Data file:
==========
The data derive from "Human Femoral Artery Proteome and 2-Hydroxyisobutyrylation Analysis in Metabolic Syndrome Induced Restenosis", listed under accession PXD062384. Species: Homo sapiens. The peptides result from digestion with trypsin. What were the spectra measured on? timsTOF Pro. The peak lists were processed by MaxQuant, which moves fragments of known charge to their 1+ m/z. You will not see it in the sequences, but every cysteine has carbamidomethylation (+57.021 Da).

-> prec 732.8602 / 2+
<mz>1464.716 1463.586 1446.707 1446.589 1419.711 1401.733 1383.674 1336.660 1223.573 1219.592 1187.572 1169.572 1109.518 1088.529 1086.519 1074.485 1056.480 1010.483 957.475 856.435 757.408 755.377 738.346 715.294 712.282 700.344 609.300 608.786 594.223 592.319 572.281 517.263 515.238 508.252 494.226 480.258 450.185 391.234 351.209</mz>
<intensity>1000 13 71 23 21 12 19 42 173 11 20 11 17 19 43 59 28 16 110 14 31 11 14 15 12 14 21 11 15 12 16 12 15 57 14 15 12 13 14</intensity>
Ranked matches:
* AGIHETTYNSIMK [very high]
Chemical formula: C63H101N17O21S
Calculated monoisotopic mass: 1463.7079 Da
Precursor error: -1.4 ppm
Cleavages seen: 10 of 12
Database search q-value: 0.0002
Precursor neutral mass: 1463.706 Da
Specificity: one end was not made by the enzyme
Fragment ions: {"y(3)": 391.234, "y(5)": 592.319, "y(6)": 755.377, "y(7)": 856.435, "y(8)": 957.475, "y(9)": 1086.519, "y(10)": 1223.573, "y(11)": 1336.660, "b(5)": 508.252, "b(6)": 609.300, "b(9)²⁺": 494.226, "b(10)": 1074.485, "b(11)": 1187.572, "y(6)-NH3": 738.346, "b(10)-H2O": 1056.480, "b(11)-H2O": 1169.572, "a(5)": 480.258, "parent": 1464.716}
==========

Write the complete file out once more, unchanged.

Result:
The data derive from "Human Femoral Artery Proteome and 2-Hydroxyisobutyrylation Analysis in Metabolic Syndrome Induced Restenosis", listed under accession PXD062384. Species: Homo sapiens. The peptides result from digestion with trypsin. What were the spectra measured on? timsTOF Pro. The peak lists were processed by MaxQuant, which moves fragments of known charge to their 1+ m/z. You will not see it in the sequences, but every cysteine has carbamidomethylation (+57.021 Da).

-> prec 732.8602 / 2+
<mz>1464.716 1463.586 1446.707 1446.589 1419.711 1401.733 1383.674 1336.660 1223.573 1219.592 1187.572 1169.572 1109.518 1088.529 1086.519 1074.485 1056.480 1010.483 957.475 856.435 757.408 755.377 738.346 715.294 712.282 700.344 609.300 608.786 594.223 592.319 572.281 517.263 515.238 508.252 494.226 480.258 450.185 391.234 351.209</mz>
<intensity>1000 13 71 23 21 12 19 42 173 11 20 11 17 19 43 59 28 16 110 14 31 11 14 15 12 14 21 11 15 12 16 12 15 57 14 15 12 13 14</intensity>
Ranked matches:
* AGIHETTYNSIMK [very high]
Chemical formula: C63H101N17O21S
Calculated monoisotopic mass: 1463.7079 Da
Precursor error: -1.4 ppm
Cleavages seen: 10 of 12
Database search q-value: 0.0002
Precursor neutral mass: 1463.706 Da
Specificity: one end was not made by the enzyme
Fragment ions: {"y(3)": 391.234, "y(5)": 592.319, "y(6)": 755.377, "y(7)": 856.435, "y(8)": 957.475, "y(9)": 1086.519, "y(10)": 1223.573, "y(11)": 1336.660, "b(5)": 508.252, "b(6)": 609.300, "b(9)²⁺": 494.226, "b(10)": 1074.485, "b(11)": 1187.572, "y(6)-NH3": 738.346, "b(10)-H2O": 1056.480, "b(11)-H2O": 1169.572, "a(5)": 480.258, "parent": 1464.716}